Susan Blackmore throws in the towel on the "Religion is a virus" schtick.
Blackmore, who has largely functioned as a seneschal in the service of Dan Dennett's philosophy of mind (as well as a CSISOP member), bought into and promoted this idea for... you know, I'm pretty sure it's been for years now. So it's rather noteworthy that she's throwing in the towel on this one, and in a very thorough manner. From Blackmore's perspective, religion is no longer a virus from a genetic or societal point of view.
Now, I never bought into this idea to begin with because 'viral' in the way Blackmore is defining it (even as she defines it in the article) requires speaking in terms of harm, which in turn gets into value judgments. Now, I believe in objective goods and intrinsic values, but I know it's not the stuff of science, so her project was irrelevant to me from the start. Still, I thought, interesting to see that even on her own terms the idea failed.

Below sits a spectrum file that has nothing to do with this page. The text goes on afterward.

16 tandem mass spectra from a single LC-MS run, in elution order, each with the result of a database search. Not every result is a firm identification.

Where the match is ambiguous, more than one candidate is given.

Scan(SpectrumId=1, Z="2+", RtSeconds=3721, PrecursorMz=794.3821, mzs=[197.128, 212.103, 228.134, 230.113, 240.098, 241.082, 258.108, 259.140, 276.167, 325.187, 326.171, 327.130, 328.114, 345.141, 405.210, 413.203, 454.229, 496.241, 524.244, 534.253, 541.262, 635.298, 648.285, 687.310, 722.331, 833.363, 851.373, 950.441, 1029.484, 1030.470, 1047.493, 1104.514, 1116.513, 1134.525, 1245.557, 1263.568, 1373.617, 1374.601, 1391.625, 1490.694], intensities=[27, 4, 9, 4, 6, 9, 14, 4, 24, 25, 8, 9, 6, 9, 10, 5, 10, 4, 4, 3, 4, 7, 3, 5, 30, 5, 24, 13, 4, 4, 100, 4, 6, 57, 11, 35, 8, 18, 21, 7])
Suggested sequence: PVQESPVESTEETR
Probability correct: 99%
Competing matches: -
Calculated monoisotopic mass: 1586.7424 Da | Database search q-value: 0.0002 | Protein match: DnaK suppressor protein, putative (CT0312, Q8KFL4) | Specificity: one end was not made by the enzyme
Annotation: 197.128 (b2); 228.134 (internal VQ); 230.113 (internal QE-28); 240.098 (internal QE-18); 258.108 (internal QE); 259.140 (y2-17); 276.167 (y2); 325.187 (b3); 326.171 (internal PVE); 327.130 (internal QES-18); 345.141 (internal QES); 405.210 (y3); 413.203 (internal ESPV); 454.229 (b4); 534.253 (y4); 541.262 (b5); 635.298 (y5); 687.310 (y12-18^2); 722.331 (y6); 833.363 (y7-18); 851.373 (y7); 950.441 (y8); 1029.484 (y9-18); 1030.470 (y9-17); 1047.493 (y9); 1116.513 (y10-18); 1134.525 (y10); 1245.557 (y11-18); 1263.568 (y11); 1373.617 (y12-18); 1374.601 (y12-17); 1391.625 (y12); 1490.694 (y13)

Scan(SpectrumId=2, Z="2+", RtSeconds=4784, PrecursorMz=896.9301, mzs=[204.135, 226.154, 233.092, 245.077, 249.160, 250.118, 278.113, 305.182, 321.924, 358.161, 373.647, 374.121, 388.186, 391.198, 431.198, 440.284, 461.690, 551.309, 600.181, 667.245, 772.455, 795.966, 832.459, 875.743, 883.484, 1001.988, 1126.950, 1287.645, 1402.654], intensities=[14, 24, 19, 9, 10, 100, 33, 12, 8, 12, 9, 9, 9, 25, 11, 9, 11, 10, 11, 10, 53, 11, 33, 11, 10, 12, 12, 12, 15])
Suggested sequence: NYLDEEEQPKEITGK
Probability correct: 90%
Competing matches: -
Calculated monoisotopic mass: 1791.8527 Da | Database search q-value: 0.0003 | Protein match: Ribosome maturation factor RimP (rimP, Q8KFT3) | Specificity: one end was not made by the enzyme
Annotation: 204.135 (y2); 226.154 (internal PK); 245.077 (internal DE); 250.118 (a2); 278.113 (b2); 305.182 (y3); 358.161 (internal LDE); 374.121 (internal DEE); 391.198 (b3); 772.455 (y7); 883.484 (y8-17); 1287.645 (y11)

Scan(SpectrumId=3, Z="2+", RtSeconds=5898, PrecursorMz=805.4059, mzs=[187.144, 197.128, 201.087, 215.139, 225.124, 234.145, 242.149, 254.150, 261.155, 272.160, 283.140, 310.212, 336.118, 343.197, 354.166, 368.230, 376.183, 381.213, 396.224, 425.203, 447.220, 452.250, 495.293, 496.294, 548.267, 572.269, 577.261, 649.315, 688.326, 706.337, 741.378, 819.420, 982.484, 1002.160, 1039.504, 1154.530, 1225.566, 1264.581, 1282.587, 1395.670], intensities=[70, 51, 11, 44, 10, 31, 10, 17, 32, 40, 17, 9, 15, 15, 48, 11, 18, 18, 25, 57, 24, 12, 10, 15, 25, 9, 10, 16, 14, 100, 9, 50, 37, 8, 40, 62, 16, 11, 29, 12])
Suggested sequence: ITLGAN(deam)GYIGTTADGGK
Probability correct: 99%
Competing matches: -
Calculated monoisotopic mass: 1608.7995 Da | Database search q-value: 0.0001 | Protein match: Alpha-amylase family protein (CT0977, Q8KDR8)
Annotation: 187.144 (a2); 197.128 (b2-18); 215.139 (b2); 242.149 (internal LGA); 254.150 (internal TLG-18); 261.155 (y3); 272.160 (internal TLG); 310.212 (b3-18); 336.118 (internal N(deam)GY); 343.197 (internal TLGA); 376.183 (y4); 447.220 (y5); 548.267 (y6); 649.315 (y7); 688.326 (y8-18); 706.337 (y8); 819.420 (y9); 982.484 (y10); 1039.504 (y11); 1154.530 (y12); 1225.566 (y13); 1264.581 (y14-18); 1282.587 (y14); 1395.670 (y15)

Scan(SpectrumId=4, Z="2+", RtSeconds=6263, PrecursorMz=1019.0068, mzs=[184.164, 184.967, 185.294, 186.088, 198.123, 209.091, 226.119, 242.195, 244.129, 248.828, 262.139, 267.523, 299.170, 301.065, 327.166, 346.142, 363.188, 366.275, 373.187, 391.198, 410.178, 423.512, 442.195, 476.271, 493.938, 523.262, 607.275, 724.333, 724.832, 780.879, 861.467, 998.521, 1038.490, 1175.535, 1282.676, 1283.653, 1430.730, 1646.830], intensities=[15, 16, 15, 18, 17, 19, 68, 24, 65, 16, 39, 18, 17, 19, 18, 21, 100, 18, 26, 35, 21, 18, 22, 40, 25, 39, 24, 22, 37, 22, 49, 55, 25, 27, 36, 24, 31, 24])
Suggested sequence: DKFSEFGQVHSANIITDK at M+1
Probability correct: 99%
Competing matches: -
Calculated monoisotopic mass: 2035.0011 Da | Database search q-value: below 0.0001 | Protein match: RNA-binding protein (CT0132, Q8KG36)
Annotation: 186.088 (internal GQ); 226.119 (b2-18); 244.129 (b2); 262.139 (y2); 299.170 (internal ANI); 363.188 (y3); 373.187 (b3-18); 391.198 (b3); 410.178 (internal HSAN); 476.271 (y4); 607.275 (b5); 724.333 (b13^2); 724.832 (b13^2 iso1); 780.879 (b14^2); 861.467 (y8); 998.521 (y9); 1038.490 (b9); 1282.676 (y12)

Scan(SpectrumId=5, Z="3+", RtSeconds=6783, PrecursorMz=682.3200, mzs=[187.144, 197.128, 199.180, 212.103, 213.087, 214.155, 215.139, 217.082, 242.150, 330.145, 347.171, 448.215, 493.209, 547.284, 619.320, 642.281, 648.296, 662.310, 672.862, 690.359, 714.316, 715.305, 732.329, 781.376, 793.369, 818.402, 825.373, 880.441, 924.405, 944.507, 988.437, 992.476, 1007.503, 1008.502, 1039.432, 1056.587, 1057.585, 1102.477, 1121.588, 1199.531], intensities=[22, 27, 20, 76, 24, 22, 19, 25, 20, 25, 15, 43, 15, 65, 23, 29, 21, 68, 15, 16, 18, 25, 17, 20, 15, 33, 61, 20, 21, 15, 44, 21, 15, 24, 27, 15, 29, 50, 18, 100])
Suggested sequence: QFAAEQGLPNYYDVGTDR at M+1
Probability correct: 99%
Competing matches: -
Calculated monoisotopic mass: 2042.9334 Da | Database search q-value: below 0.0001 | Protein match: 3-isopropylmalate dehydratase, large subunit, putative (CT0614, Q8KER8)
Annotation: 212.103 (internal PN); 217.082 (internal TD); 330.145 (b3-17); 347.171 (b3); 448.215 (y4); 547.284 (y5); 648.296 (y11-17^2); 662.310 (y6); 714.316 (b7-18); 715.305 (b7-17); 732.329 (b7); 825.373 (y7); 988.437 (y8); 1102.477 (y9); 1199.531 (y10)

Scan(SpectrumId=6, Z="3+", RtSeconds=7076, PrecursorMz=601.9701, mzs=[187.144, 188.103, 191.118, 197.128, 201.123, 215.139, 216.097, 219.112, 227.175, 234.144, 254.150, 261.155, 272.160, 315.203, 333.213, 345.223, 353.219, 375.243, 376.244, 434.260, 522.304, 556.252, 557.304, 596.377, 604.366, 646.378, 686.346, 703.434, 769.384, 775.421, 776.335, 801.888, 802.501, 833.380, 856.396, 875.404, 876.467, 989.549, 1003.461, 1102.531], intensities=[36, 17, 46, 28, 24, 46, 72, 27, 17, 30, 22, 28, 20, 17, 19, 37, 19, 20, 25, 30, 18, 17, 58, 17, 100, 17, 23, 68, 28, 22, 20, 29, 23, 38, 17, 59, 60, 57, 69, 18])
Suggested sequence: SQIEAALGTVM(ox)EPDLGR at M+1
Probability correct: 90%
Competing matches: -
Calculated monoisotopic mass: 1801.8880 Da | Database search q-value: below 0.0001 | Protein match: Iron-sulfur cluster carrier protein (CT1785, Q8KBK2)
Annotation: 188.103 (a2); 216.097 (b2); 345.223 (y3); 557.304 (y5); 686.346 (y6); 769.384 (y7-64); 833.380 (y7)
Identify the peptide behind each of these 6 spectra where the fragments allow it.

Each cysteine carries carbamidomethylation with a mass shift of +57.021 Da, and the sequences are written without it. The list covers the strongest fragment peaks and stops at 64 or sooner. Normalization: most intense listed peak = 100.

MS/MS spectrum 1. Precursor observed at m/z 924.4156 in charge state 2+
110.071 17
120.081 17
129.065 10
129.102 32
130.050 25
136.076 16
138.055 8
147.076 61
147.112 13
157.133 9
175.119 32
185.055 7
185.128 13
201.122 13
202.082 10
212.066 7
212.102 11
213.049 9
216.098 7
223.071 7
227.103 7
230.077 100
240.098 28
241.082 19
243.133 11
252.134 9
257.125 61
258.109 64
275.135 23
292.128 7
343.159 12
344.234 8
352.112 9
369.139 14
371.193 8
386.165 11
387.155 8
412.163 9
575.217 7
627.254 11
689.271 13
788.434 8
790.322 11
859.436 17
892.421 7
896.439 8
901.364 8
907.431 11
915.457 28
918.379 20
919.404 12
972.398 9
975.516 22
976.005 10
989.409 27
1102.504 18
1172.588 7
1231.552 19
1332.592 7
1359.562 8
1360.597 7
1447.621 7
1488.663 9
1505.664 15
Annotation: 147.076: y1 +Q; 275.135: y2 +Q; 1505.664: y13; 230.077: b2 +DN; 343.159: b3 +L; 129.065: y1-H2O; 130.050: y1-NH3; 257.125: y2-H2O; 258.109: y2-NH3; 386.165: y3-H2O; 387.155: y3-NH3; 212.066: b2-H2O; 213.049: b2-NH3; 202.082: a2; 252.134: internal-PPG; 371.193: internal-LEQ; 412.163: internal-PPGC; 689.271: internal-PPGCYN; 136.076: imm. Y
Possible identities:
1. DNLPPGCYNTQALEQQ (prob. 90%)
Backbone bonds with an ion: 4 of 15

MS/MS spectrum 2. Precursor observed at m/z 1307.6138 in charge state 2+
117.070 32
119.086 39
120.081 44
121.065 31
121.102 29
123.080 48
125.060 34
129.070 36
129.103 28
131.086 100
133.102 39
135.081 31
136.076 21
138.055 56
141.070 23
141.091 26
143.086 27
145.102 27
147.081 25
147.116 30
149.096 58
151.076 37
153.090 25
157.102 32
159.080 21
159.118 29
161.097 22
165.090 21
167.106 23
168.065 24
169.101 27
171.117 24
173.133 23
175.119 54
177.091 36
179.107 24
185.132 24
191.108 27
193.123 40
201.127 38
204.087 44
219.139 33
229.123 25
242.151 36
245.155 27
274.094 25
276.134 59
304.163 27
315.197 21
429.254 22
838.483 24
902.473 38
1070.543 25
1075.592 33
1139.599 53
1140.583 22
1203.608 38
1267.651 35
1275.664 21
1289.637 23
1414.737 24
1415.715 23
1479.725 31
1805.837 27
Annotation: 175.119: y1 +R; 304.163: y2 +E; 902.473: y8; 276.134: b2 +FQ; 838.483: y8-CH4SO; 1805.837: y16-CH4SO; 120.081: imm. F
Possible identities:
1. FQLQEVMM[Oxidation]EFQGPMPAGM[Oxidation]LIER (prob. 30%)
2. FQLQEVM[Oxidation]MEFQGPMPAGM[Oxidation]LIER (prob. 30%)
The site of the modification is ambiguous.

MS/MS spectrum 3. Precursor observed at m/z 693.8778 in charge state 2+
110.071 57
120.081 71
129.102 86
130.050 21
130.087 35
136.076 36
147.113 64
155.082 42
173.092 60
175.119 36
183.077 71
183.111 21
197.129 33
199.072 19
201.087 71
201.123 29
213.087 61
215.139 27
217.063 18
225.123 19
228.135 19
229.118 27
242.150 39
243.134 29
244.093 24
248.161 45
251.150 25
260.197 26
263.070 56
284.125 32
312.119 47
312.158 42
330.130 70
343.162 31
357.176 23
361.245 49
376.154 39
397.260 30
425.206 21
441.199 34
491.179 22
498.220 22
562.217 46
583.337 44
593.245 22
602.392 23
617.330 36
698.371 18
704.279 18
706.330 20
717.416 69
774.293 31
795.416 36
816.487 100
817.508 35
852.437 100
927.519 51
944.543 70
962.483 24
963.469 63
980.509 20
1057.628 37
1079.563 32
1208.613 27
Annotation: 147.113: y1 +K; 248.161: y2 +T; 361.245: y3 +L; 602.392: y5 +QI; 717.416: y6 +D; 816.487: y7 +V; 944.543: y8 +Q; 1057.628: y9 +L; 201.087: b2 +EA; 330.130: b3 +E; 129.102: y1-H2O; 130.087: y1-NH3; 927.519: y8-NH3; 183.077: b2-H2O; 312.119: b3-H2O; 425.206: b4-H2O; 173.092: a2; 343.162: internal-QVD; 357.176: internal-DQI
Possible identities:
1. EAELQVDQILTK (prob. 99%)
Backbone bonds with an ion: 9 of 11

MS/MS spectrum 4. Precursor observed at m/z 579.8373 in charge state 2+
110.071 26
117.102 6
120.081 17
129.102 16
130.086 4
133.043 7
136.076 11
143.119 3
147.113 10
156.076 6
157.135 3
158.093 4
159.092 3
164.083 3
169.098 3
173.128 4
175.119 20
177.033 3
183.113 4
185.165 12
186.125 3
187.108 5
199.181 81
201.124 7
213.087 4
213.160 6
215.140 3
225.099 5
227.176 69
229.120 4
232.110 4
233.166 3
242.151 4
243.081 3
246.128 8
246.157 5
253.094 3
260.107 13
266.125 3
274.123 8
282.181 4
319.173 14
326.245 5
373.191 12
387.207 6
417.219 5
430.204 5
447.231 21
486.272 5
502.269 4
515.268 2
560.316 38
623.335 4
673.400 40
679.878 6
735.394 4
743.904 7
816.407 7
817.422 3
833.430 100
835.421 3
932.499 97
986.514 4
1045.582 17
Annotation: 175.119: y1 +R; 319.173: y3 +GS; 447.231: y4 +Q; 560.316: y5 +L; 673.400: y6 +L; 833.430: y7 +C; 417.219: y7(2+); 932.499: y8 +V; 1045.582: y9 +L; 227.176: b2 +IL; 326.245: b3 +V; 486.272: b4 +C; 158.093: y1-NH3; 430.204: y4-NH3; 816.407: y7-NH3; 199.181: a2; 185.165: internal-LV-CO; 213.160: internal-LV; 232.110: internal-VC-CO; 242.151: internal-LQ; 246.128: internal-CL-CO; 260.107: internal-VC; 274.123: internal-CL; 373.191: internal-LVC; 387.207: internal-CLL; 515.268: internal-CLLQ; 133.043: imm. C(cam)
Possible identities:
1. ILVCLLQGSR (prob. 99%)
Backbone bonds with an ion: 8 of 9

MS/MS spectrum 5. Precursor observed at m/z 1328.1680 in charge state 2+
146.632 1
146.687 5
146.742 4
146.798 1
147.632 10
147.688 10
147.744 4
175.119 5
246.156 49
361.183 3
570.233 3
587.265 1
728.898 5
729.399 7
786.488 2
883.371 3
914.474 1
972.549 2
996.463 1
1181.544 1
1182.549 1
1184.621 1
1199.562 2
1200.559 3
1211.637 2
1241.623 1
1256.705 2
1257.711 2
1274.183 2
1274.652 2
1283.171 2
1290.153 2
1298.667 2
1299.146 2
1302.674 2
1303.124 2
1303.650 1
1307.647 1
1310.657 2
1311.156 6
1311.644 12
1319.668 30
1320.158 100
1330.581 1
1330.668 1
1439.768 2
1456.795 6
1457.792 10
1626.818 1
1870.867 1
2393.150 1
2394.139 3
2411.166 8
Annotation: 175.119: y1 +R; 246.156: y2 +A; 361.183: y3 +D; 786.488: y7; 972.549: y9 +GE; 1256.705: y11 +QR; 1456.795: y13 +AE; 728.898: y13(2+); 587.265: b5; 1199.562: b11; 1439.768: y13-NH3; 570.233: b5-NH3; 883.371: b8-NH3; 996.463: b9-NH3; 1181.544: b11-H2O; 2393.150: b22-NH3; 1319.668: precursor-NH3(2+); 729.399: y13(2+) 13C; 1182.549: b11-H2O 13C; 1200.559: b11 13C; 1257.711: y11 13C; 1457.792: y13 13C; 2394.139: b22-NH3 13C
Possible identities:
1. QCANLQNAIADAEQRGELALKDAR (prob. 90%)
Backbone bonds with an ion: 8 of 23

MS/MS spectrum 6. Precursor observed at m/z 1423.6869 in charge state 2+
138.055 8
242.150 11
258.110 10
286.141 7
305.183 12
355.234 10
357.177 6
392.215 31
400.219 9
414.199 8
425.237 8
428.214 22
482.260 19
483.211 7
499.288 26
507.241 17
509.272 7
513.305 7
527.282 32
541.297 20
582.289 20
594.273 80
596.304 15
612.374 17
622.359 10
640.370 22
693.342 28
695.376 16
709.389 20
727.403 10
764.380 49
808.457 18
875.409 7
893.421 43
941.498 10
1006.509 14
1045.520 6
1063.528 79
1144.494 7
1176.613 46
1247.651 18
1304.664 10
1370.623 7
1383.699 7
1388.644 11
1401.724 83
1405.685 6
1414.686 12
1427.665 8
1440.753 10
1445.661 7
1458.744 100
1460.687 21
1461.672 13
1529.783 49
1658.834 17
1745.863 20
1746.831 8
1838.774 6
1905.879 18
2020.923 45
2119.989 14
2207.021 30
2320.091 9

Interesting enough, right? But there's one problem, easy to miss.
See, the data that turned Blackmore on this question was comparative data: Stack the religious up against the irreligious and measure their traits. On sizable number of them, the religious fared better.
But... what if we reversed all the results in question? Switched the irreligious with the religious?
And there's the problem. Blackmore isn't abandoning her position because of some fundamental flaw with the 'theory' in question, but because the data that informs the theory went the wrong way. But if the religious are performing so well compared to the irreligious... then isn't secularism, or atheism, a virus itself by those very same standards?
When is a virus not a virus? When the right people have it, apparently.